Scott Wetzel’s SkyView Partners announced Monday that the company has acquired Manhattan Beach, Calif.-based investment bank Grand Avenue Capital Partners, a FINRA-registered broker/dealer, and brought in DeVoe & Company veteran Nick Arellano to run it.
This gives SkyView, which has been able to display which shops are available for purchase via its Advisory Practice Board of Exchange, the bank financing to get the deals it originates done.
It puts SkyView on a more level playing field with competing firms like DeVoe and investment banks like Echelon Partners and Park Sutton Advisors.
“The addition of investment banking services presents a cohesive M&A option for buyers and sellers,” Wetzel said. “From the outset, our investment banking team can collaborate with our credit team [which arranges financing] to ensure the transaction is agreeable to buyer, seller and banker.”
In essence, SkyView has the packaging and structuring to compete with the advisory shops and streamline the process under one roof for a fast delivery. The combined services are called SkyView Synchronized M&A Solutions.
However, unlike the other advisory shops, SkyView does not do business with private equity–backed aggregators, who Wetzel maintains “threaten small business ownership in the wealth management industry.” Among the 1,700 buyer profiles on the Advisory Practice Board of Exchange, there are no aggregators.
The deal, which was signed in June, was spurred by the fact that SkyView’s loan closings on the financings it had arranged more than doubled in 2020 over 2019, and what had been an already strong pipeline of sellers wanting to get the ball rolling during and after the pandemic skyrocketed. Loan applications this year have gone through the roof, eclipsing $500 million by early September. By comparison, SkyView took $1 billion in applications over its first three years combined. COVID-19 had such a powerful impact on sellers that many who were thinking about a sale got proactive and started taking concrete steps to make one happen in the next year. FINRA completed its due diligence in early October.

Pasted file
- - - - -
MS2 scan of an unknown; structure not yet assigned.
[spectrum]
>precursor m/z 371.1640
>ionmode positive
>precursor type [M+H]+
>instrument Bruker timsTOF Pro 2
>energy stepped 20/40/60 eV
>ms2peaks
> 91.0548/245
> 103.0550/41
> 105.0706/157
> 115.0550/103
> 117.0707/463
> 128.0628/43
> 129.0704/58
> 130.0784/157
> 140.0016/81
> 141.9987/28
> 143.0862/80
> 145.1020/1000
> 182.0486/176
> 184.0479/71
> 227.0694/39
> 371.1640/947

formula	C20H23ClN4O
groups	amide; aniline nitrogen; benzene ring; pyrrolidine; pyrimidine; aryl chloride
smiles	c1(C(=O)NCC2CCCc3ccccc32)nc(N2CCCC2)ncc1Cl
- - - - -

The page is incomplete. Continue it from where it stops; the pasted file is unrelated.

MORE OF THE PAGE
“Acquisition of the broker dealer is a natural extension of the wealth management experience and licenses held by our staff; we’re excited to put our collective experience to work to provide a holistic M&A solution,” Wetzel said, adding that SkyView had 11 FINRA-licensed home office employees, in addition to 25 licensed field wholesalers at its home base in Wayzata, Minn., a suburb of Minneapolis.
“The wealth management industry continues to evolve at a strong pace, and we’re excited that this turnkey solution will allow us to bring deep industry expertise to advisors across a number of areas,” said Arellano, who has 18 years of experience in the space, primarily with Morgan Stanley and more recently with DeVoe.